Brand communication works better when it directly talks to children. Studies have highlighted a direct correlation between the conviction power of children and a family’s decision-making process. Brands from consumer goods to luxury are striving towards effective ways of connecting with the youngest members of the family. The latest to join the bandwagon is Hindustan Unilever, India’s largest FMCG company. The brand’s new ad sounds like a kid’s poetry slam, but it plans to be far more impactful than that.
Hindustan Unilever has joined PM Modi’s ‘Swachh Bharat Abhiyaan’ with ‘Swachh Aadat, Swachh Bharat‘ initiative, with which it aims to promote health and hygiene to 75 million people via a mass media ad campaign. In an interview with ET, CEO Sanjiv Mehta recalled that a meeting of Modi and Global CEO Paul Polman earlier this year, galvanised the company’s latest initiative.
A catchy ad film has been conceptualized by Lowe Lintas, with a direct promotion of three of HUL’s hygiene products – Lifebuoy, Pureit and Domex.
The ad begins with a group of children going around spreading the message of ‘haath, munh aur bum’ to everyone around, thereby creating an element of curiosity in the villagers. All of them then complain to the elders about this new bad habit by the kids. The kids are lined up and told to explain what this weird new jingle is.
The kids then explain what ‘haath, munh aur bum’ really points towards – 3 hygienic habits or Swachh Aadatien to keep illnesses away. Haath stands for washing your hands with soap, Munh for drinking safe water and Bum for using a clean toilet to defecate. HUL showcases its handwashing liquid soap Lifebuoy, water purifier Pureit and toilet cleaner Domex for each of the three habits.
“Haath, Munh Aur Bum, Bimari Hogi Kum”, shout the kids at the end, while the brand runs the text message asking viewers to join the initiative.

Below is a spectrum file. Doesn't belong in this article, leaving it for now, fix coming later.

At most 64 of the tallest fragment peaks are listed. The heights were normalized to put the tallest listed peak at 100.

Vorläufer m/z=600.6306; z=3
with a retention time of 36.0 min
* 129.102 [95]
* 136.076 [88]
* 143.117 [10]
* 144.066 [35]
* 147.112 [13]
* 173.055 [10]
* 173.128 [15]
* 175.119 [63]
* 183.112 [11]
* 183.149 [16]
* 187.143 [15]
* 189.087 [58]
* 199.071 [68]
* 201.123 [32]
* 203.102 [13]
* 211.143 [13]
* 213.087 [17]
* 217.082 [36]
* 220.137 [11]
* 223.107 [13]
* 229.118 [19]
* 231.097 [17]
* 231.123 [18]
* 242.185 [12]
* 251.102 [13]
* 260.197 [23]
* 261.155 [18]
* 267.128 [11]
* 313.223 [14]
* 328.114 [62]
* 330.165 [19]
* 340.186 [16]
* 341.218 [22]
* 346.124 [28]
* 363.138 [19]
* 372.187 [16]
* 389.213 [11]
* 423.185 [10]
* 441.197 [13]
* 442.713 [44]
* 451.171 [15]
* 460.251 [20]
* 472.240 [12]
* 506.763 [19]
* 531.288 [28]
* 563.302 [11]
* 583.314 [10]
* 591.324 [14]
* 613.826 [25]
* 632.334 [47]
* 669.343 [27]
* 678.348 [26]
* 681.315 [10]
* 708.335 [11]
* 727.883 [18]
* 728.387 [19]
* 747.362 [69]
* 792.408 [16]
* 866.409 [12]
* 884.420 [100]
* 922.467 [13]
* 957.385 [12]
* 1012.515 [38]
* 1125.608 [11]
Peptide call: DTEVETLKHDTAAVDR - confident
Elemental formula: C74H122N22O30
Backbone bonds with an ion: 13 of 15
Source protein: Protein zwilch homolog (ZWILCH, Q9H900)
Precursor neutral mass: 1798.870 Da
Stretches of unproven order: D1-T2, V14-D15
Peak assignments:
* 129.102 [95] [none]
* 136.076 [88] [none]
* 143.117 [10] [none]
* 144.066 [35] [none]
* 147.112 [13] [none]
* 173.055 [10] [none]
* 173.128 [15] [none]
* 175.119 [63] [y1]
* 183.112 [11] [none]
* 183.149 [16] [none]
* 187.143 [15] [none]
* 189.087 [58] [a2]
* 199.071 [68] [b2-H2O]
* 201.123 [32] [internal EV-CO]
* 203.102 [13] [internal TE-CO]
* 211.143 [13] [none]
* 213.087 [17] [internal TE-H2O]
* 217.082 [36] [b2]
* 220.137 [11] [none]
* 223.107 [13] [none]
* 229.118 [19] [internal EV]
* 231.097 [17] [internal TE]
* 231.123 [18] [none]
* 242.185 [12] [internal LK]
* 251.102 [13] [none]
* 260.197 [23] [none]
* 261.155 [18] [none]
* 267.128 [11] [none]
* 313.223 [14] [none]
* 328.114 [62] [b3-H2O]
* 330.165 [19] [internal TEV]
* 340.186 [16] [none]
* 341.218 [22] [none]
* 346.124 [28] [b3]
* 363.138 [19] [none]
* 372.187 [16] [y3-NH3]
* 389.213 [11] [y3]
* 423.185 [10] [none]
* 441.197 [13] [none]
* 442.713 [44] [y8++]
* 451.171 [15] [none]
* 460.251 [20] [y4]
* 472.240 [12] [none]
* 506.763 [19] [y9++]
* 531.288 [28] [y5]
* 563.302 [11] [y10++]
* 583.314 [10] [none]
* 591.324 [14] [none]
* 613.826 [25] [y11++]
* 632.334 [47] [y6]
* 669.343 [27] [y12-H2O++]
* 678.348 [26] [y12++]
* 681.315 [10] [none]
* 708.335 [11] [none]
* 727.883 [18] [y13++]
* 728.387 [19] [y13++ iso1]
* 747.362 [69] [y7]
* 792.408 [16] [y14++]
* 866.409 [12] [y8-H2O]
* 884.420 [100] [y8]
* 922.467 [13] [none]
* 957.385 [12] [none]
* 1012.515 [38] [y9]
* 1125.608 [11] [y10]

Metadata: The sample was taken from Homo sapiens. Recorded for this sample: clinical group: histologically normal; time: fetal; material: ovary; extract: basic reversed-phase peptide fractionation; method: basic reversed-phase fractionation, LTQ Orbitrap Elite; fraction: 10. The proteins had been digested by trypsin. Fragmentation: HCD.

The video has been promoted extensively on digital, with a Promoted Trend being run today on Twitter powered by the hashtag #HaathMunhBum. The video uploaded on HUL’s YouTube channel has clocked over 3.6 million views in 5 days.
Social sentiments seem to be mixed around the campaign. #HaathMunhBum is being interpreted for its literal meaning, part of it being intentional from the makers of the jingle. Someone called it an ‘original idea’ on Twitter, while another tweeted, “weird, bad video, HUL got it all wrong”. And a double entendre tweeted by a guy called #HaathMunhBum as the journey of an adolescent male.
An on-ground programme called ‘Swachh Basti’ is currently being piloted in Mumbai and Delhi to reach over 200,000 people by end 2015, in association with local municipal authorities. Swachh Basti aims to educate children and parents about clean habits, via skits, demos and engagement with key stakeholders like local doctors and support groups. Swachh Basti could be taken nationwide as early as March next year, ET reports.
#HaathMunhBum, a win-win-win combo
Children love anything that’s to do with ‘bum’. In that sense, the jingle is a brilliant one to capture the curiosity of little minds. Mobilizing children and enabling them as change makers in the society is a great way at driving home the message. I’m sure a lot of children are already hooked to the new jingle. Cool idea, no matter how adults look at it.
Lately, the FMCG major has been talking via kids. For its recent campaign this October, HUL got a little imaginary girl named ‘Chamki‘ to convince her mother to wash her hands with soap, to prevent infections. The ad film captured a real life experiment with to-be mother named Sangrahi, where her imagined daughter Chamki convinces her of the importance of handwashing. This was second in the series of HUL’s 2013 award-winning campaign for Lifebuoy ‘Help a Child Reach 5’.
With #HaathMunhBum, HUL also captures a larger territory. While ‘Help a child reach 5’ only promoted Lifebuoy, #HaathMunhBum has provided a big break for Pureit and Domex as well. A clever move when other FMCG giants are also leveraging our PM’s Swachh Bharat Abhiyaan.
On-ground activities and a catchy jingle could make for a strong mass movement, however, instilling these behavioral changes from the ground-up would require a ceaseless drive from the civic authorities too. HUL alone cannot bring about a significant change.